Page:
Two recent media reports have cast a spotlight on the potential “pay to play” problem with government contractors who are also donors to political campaigns.
Liberal pols and activists were obviously hoping the stories would do great political damage to their respective subjects, Gov. Pat McCrory and state Rep. David Lewis. In this, the Left has thus far been disappointed. But that doesn’t mean the stories had no value. In my view, they strengthen the case for an important reform of state government that the John Locke Foundation, among others, has long advocated.
The McCrory story, reported by the Raleigh News & Observer, concerned a state contract with a private company to perform maintenance at three state prisons. Company owner Charlotte developer Graeme Keith made contributions to the McCrory campaign. On several occasions, according to state officials, Keith said that it was time to “get something in return” for his donations.
While the prison-maintenance contract predated the McCrory administration, Keith’s ties to the governor became an issue when he sought to expand the contract statewide at the same time that Public Safety Secretary Frank Perry was seeking to have his employees take over maintenance at the three prisons at the end of 2014. It was during discussions on these matters, including one meeting at which McCrory was present, that Keith allegedly made the comments about his political donations entitling him to consideration.
The governor says he didn’t hear Keith utter those words, but that he doesn’t dispute the accounts of his subordinates. Keith, for his part, denies saying them at all. There is no evidence that McCrory is dissembling about this, or that he subsequently directed administration officials to renew contract as a quid pro quo for Keith’s political support.
Instead, McCrory asked his budget director, Lee Roberts, to examine Keith’s claim that the contract was saving money and Perry’s counterclaim that taking the function in-house would be more efficient. Roberts conducted an analysis and recommended that the contract be renewed for one more year. Perry didn’t agree with the decision, but told state lawmakers last week that he didn’t believe it was politically motivated.
The David Lewis story, reported by The Insider newsletter (owned by the same company as the N&O), concerned a state contract with a private company to tow, store, and sell vehicles seized in drunk-driving cases in Eastern North Carolina. A state agency within the N.C. Department of Administration has been seeking to take that function in-house, as well, arguing that it could handle and dispose of the vehicles more efficiently, thus generating more net revenue to local school systems (which receive the proceeds from fines and forfeitures).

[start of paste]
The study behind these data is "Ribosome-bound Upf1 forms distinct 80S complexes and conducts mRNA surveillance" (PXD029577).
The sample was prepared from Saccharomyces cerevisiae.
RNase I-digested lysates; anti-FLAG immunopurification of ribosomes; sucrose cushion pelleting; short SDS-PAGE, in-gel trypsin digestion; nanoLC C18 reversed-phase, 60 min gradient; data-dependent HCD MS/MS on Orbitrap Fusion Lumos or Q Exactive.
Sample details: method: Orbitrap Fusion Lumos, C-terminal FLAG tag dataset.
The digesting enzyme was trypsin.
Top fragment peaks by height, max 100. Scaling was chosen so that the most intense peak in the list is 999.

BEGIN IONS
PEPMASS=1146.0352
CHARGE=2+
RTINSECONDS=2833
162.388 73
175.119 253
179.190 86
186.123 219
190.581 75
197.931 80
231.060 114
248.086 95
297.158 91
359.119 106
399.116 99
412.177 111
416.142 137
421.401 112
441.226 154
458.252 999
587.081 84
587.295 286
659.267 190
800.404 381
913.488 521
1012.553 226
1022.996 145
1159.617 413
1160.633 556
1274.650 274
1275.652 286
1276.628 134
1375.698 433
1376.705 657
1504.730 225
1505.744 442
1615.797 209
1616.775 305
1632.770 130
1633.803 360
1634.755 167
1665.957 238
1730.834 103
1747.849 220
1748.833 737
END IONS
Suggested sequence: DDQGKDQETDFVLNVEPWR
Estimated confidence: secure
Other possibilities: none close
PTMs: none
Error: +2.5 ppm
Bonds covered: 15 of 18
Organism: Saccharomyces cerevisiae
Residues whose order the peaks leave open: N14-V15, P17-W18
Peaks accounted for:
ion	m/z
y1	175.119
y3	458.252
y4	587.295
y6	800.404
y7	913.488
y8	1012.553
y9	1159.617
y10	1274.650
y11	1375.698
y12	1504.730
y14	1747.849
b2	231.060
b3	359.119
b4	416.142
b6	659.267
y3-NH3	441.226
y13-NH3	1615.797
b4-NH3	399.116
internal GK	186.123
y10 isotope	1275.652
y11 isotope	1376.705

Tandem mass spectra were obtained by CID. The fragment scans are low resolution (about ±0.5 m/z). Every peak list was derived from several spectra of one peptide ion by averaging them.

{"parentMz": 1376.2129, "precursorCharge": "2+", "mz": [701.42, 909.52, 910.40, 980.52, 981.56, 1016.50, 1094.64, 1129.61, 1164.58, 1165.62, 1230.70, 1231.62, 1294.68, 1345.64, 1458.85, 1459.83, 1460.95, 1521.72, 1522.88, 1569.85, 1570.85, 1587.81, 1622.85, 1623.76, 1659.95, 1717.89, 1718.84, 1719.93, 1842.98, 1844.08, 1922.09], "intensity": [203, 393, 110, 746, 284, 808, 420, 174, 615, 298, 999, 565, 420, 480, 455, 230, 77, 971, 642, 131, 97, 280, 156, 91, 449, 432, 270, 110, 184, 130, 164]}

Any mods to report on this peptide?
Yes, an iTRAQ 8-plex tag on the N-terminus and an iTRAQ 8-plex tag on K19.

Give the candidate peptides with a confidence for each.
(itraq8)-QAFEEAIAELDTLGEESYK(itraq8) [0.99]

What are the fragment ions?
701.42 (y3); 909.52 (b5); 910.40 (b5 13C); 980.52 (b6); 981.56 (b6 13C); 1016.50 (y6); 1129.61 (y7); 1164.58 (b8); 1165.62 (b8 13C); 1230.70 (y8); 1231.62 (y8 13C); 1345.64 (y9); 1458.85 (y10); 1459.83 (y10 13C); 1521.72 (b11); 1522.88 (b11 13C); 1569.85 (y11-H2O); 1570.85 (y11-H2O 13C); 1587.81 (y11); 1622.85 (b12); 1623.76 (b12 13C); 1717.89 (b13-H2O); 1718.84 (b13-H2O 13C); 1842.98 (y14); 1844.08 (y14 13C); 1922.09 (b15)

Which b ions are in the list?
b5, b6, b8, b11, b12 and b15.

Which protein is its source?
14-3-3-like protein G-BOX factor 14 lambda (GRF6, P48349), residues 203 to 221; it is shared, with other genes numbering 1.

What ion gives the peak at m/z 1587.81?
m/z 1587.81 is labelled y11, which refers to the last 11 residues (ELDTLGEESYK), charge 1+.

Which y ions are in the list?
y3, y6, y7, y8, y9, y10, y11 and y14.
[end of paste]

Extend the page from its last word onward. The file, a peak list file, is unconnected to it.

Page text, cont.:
Rep. Lewis, head of the House Rules Committee, helped scuttle a bill earlier this year that would have ended the private contracts. When the same provision ended up in the state budget, Lewis had it removed in a subsequent technical-corrections bill. It turned out that the owner of the company in question, Rickie Day, contributed to the campaign fund for Lewis.
Again, there is no evidence of a quid pro quo. Day points out that even after he made the contribution to Lewis, he hired a lobbyist to fight against the budget provision. That suggests that he hardly thought he had “bought” a legislative outcome by supporting the Lewis campaign.
Rather than jump to conclusions about the pay-to-play allegations, I will say at this point that North Carolina clearly needs a formal privatization office, perhaps located within the state budget office, that does nothing but assess, manage, and review current and prospective state contracts with private service providers. Public officials and departments that seek to take services in-house are hardly disinterested parties here. Neither are vendors.
Private contracting for public services has been going on for centuries. It will always exist in some form. What North Carolinians deserve is the assurance that such “make or buy” decisions will be based on substantive analysis, not best guesses or political pull. A formal competitive-contracting office would help.
John Locke Foundation chairman John Hood is the author of Catalyst: Jim Martin and the Rise of North Carolina Republicans.